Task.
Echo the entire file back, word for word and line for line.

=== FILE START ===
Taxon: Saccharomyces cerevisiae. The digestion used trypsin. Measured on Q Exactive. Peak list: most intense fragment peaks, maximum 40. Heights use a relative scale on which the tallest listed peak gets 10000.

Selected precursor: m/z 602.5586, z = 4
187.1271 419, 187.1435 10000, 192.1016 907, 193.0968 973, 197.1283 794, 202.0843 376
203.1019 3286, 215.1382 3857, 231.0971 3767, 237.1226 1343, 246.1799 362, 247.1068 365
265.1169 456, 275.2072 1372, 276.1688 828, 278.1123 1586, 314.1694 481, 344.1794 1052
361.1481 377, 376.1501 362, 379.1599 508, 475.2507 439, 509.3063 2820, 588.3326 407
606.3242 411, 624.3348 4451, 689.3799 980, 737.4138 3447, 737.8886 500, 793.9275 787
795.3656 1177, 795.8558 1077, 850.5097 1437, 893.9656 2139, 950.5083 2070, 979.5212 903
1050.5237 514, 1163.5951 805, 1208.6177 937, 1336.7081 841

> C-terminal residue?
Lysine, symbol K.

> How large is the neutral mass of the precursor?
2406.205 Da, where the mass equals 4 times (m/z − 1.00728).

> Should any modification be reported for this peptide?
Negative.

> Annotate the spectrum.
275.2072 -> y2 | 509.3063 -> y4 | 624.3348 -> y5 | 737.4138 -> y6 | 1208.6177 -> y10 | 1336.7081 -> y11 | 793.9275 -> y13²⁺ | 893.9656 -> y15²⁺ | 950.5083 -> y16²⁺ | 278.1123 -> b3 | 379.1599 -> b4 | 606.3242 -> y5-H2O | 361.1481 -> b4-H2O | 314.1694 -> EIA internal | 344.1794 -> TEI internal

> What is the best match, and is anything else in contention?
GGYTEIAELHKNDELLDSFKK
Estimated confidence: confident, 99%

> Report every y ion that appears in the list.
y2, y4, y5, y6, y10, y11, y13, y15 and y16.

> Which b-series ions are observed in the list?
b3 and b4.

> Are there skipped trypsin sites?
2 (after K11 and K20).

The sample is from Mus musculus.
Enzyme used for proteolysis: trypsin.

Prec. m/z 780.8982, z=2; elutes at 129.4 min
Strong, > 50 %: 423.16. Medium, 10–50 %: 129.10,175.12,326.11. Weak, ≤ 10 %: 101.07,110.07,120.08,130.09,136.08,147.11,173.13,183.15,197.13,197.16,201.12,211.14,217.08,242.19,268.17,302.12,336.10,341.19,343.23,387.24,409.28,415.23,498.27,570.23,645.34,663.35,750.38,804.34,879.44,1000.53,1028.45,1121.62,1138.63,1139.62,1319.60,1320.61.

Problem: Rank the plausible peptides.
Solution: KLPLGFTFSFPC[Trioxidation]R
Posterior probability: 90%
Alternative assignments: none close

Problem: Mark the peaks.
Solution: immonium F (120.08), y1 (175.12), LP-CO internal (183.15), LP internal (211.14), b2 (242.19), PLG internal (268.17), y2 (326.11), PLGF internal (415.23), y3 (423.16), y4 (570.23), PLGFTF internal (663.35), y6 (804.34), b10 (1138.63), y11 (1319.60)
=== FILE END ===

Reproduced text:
Taxon: Saccharomyces cerevisiae. The digestion used trypsin. Measured on Q Exactive. Peak list: most intense fragment peaks, maximum 40. Heights use a relative scale on which the tallest listed peak gets 10000.

Selected precursor: m/z 602.5586, z = 4
187.1271 419, 187.1435 10000, 192.1016 907, 193.0968 973, 197.1283 794, 202.0843 376
203.1019 3286, 215.1382 3857, 231.0971 3767, 237.1226 1343, 246.1799 362, 247.1068 365
265.1169 456, 275.2072 1372, 276.1688 828, 278.1123 1586, 314.1694 481, 344.1794 1052
361.1481 377, 376.1501 362, 379.1599 508, 475.2507 439, 509.3063 2820, 588.3326 407
606.3242 411, 624.3348 4451, 689.3799 980, 737.4138 3447, 737.8886 500, 793.9275 787
795.3656 1177, 795.8558 1077, 850.5097 1437, 893.9656 2139, 950.5083 2070, 979.5212 903
1050.5237 514, 1163.5951 805, 1208.6177 937, 1336.7081 841

> C-terminal residue?
Lysine, symbol K.

> How large is the neutral mass of the precursor?
2406.205 Da, where the mass equals 4 times (m/z − 1.00728).

> Should any modification be reported for this peptide?
Negative.

> Annotate the spectrum.
275.2072 -> y2 | 509.3063 -> y4 | 624.3348 -> y5 | 737.4138 -> y6 | 1208.6177 -> y10 | 1336.7081 -> y11 | 793.9275 -> y13²⁺ | 893.9656 -> y15²⁺ | 950.5083 -> y16²⁺ | 278.1123 -> b3 | 379.1599 -> b4 | 606.3242 -> y5-H2O | 361.1481 -> b4-H2O | 314.1694 -> EIA internal | 344.1794 -> TEI internal

> What is the best match, and is anything else in contention?
GGYTEIAELHKNDELLDSFKK
Estimated confidence: confident, 99%

> Report every y ion that appears in the list.
y2, y4, y5, y6, y10, y11, y13, y15 and y16.

> Which b-series ions are observed in the list?
b3 and b4.

> Are there skipped trypsin sites?
2 (after K11 and K20).

The sample is from Mus musculus.
Enzyme used for proteolysis: trypsin.

Prec. m/z 780.8982, z=2; elutes at 129.4 min
Strong, > 50 %: 423.16. Medium, 10–50 %: 129.10,175.12,326.11. Weak, ≤ 10 %: 101.07,110.07,120.08,130.09,136.08,147.11,173.13,183.15,197.13,197.16,201.12,211.14,217.08,242.19,268.17,302.12,336.10,341.19,343.23,387.24,409.28,415.23,498.27,570.23,645.34,663.35,750.38,804.34,879.44,1000.53,1028.45,1121.62,1138.63,1139.62,1319.60,1320.61.

Problem: Rank the plausible peptides.
Solution: KLPLGFTFSFPC[Trioxidation]R
Posterior probability: 90%
Alternative assignments: none close

Problem: Mark the peaks.
Solution: immonium F (120.08), y1 (175.12), LP-CO internal (183.15), LP internal (211.14), b2 (242.19), PLG internal (268.17), y2 (326.11), PLGF internal (415.23), y3 (423.16), y4 (570.23), PLGFTF internal (663.35), y6 (804.34), b10 (1138.63), y11 (1319.60)